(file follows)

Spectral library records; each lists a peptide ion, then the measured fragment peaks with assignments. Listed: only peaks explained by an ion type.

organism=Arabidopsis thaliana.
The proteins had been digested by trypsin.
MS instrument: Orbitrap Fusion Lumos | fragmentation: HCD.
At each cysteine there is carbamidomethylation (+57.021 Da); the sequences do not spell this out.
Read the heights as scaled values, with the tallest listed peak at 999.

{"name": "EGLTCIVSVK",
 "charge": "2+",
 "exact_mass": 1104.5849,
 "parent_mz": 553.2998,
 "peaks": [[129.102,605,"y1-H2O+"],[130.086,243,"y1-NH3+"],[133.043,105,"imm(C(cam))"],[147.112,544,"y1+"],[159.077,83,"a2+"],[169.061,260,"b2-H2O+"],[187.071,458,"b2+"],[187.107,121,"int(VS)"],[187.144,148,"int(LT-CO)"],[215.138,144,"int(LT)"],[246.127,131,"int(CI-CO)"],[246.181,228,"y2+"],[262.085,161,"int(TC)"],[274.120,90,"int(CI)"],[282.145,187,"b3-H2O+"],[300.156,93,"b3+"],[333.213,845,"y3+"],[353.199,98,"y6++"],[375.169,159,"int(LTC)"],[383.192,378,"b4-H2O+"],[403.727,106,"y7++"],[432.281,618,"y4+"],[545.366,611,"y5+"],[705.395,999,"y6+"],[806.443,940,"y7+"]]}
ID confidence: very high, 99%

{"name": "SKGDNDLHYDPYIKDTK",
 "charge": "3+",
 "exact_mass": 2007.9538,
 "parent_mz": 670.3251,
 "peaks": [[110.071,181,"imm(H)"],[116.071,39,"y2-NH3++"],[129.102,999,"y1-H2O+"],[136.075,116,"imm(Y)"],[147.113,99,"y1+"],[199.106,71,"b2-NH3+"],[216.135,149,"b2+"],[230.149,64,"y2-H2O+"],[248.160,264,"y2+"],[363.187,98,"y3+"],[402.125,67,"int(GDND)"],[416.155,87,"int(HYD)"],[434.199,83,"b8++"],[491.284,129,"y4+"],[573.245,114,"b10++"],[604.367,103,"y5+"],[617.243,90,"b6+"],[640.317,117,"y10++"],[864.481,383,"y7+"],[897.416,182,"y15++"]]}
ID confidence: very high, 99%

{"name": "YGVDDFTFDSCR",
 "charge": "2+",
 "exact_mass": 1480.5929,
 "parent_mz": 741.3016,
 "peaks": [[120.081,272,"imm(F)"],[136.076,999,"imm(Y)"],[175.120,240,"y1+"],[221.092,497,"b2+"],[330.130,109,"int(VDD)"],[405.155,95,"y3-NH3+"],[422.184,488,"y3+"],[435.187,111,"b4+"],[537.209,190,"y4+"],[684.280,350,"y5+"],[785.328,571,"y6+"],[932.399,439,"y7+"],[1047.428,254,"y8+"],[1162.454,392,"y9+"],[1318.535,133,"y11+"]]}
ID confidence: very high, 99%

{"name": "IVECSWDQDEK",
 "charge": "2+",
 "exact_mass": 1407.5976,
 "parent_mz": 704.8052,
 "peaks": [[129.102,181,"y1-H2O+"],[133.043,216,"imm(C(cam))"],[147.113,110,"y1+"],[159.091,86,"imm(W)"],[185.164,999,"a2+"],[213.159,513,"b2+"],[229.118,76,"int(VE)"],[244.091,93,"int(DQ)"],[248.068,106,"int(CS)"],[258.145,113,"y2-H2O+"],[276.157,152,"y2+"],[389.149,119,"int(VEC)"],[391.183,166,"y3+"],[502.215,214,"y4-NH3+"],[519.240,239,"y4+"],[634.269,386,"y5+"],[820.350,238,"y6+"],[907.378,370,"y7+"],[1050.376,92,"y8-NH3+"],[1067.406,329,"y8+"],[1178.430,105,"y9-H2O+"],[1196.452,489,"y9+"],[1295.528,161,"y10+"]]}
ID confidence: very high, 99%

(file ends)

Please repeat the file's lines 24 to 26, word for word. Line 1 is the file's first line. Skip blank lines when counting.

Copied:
ID confidence: very high, 99%

{"name": "IVECSWDQDEK",
 "charge": "2+",